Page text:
The sensorimotor stage occurs in infancy from birth to about 12 months. Here, infants learn about the world through their senses, looking around constantly, looking at faces of caregivers, responding to smiling faces. Their eyes focus on bright colors and they respond to sounds by looking toward the sound. During this time of sensory learning, infants also show interest in light and movement, such as a mobile above the crib. Infants also begin to recognize their own name in this stage.
Infants also learn through communication. Their initial communication is through crying which is a general cry to bring attention to their needs. Later the cry changes and becomes different and more specific to identify what the baby needs or wants. The cry develops into gestures, and the beginning stages of language such as babbling, then monosyllables such as "ba" and "da" and later to single words put together to make a meaningful sentence. You can observe that infants also communicate through their motor actions. As they grow, they kick and use their arms to reach for people and things that are interesting to them. They respond to voices and seek to be picked up by reaching out. Infants make a very important learning discovery - that through their actions of reaching, making sounds, or crying, they cause others to respond in certain ways. It is very important that parents and other caregivers nurture and respond to the infant's actions, to hold, carry the infant, sing to the infant, play with the infant, and meet his needs in other responsive and nurturing ways.
As infants continue to interact with their surroundings and make meaning out of their world, they also learn about themselves, their own bodies. Their hands and toes become body objects of interest. They suck on their hands and toes and may seem to be fascinated with their own hands. During this stage of sensory learning, infants reach for, hit at, and grasp objects that are within their reach, such as dangling jewelry and long hair. They also enjoy toys that rattle and squeak and will put any and all things in the mouth. These are all sensory ways that the infant learns; however, we must make sure that the objects are clean and safe for the baby to explore.
As infants master new developments in the motor sequence (creeping and crawling), they learn that they have more control over their world. They are no longer totally dependent on an adult to meet some of their needs. For example, if an infant sees a toy on the floor, or his bottle on a table within reach, he has the motor capacity to move toward it and reach for it. The infant's increased freedom to move and have toys and objects within reach is very important. The task for adults, parents and other caregivers is to ensure that babies have a safe and clean environment in which they can move about and interact.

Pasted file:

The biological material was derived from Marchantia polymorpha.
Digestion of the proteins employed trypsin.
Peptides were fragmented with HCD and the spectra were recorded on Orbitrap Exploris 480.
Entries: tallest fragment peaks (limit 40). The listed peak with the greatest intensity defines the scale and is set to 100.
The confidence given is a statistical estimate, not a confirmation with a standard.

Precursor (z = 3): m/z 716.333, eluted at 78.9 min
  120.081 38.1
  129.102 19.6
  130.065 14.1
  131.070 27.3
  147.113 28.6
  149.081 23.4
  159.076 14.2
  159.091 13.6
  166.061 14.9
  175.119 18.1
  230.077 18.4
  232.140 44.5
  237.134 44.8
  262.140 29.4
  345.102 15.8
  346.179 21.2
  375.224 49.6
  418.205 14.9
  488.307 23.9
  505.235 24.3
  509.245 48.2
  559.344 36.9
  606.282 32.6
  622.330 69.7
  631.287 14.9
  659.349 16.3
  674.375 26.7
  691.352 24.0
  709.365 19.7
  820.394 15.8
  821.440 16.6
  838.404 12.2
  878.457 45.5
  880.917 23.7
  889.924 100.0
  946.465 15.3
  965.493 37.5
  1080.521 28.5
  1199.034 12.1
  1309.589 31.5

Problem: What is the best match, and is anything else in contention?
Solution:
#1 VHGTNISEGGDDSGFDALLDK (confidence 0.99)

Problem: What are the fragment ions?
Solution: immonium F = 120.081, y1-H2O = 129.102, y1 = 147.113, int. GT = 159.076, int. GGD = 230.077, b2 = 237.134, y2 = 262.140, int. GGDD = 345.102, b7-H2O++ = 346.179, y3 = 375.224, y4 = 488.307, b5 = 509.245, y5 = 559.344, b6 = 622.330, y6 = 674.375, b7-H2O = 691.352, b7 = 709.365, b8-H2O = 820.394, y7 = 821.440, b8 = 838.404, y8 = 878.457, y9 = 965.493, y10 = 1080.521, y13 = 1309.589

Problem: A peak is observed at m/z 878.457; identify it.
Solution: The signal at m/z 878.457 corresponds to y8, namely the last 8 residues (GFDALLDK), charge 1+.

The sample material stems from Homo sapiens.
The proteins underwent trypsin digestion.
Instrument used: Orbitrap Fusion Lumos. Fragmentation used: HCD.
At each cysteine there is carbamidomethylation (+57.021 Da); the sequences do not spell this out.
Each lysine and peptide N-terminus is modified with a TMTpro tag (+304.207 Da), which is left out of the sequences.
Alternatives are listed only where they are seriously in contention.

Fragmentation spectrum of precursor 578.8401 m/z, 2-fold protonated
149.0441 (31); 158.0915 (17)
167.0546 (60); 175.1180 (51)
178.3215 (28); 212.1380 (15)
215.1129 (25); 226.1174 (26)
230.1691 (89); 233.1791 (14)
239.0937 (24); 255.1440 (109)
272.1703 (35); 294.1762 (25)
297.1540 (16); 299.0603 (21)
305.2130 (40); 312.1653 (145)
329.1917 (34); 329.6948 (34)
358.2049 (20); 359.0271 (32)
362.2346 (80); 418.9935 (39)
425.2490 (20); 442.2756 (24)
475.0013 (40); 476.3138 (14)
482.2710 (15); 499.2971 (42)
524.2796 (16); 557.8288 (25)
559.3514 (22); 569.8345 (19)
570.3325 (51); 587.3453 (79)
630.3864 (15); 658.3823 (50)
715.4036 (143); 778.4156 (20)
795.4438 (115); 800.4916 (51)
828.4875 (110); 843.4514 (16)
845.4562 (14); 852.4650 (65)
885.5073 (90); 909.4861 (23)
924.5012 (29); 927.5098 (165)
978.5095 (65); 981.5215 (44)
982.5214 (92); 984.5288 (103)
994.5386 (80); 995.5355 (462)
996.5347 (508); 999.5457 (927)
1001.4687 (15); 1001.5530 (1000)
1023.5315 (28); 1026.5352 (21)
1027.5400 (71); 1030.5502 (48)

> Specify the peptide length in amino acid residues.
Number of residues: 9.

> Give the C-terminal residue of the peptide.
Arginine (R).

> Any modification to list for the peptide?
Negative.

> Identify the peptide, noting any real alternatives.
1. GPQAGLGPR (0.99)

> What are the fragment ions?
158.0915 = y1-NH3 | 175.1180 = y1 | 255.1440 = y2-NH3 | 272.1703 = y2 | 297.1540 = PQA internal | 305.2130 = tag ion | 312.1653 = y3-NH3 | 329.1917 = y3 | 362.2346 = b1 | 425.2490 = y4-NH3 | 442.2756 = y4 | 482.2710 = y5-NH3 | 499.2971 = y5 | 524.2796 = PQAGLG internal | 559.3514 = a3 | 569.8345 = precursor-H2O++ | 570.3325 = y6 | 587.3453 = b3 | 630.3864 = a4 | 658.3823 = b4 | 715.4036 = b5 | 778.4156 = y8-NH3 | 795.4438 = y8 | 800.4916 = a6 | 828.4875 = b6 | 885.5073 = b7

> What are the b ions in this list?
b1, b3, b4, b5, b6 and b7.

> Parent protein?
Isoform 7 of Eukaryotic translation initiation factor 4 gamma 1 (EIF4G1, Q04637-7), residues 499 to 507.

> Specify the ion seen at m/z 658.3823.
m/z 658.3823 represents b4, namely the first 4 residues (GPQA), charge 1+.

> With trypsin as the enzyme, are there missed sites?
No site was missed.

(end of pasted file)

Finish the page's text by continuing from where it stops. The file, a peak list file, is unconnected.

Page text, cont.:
Understanding the characteristics of cognitive development gives us knowledge and insights into how children are developing, thinking, and learning. Principles of cognitive development provide us with a basis for understanding how to encourage exploration, thinking, and learning. As parents and caregivers, we can support cognitive development in infants and young children by providing a variety of appropriate and stimulating materials and activities that encourage curiosity, exploration, and opportunities for problem solving.
Between the age of six to nine months the concept of object permanence develops. This is the infant's understanding that an object continues to exist even if it is out of the infant's sight. Prior to this time, the infant¼s understanding is "out of sight, out of mind." Objects cease to exist when the infant does not see them. For example, when an infant plays with a rattle or other toy and a blanket is placed over the rattle, the infant does not search for it because it does not exist in the mind of the infant. When object permanence is developed, the child begins to understand that the rattle is still there even though it is covered, out of sight.
The infant's understanding of object permanence means that infants are developing memory and goal oriented thinking. Searching under a blanket for a rattle means that the child remembers that the rattle was there. It also means that the infant has a goal of finding the rattle and takes action to find it. Infants during this time will give up searching within a few seconds if they do not find the object.
Also important to object permanence is the understanding that other people exist all the time. Children begin to understand that they can cry not just to get needs met but as a means of calling parents or other caregivers. They know that even if a person is not within their reach or their sight, the person still exists. The cry will call the person to them. Also, crying to call a person is a sign that infants are learning to communicate.
Emotional Development/Social-Emotional Development
The expression of feelings about self, others, and things describe emotional development. Learning to relate to others is social development. Emotional and social development are often described and grouped together because they are closely interrelated growth patterns. Feelings of trust, fear, confidence, pride, friendship, and humor are all part of social-emotional development. Other emotional traits are self concept and self esteem. Learning to trust and show affection to others is a part of social-emotional development. The child's relationship to a trusting and caring adult is a foundation of emotional development and personality development. Furthermore, when a child has been neglected, rejected, and does not feel secure, he has difficulty developing skills to socialize with others.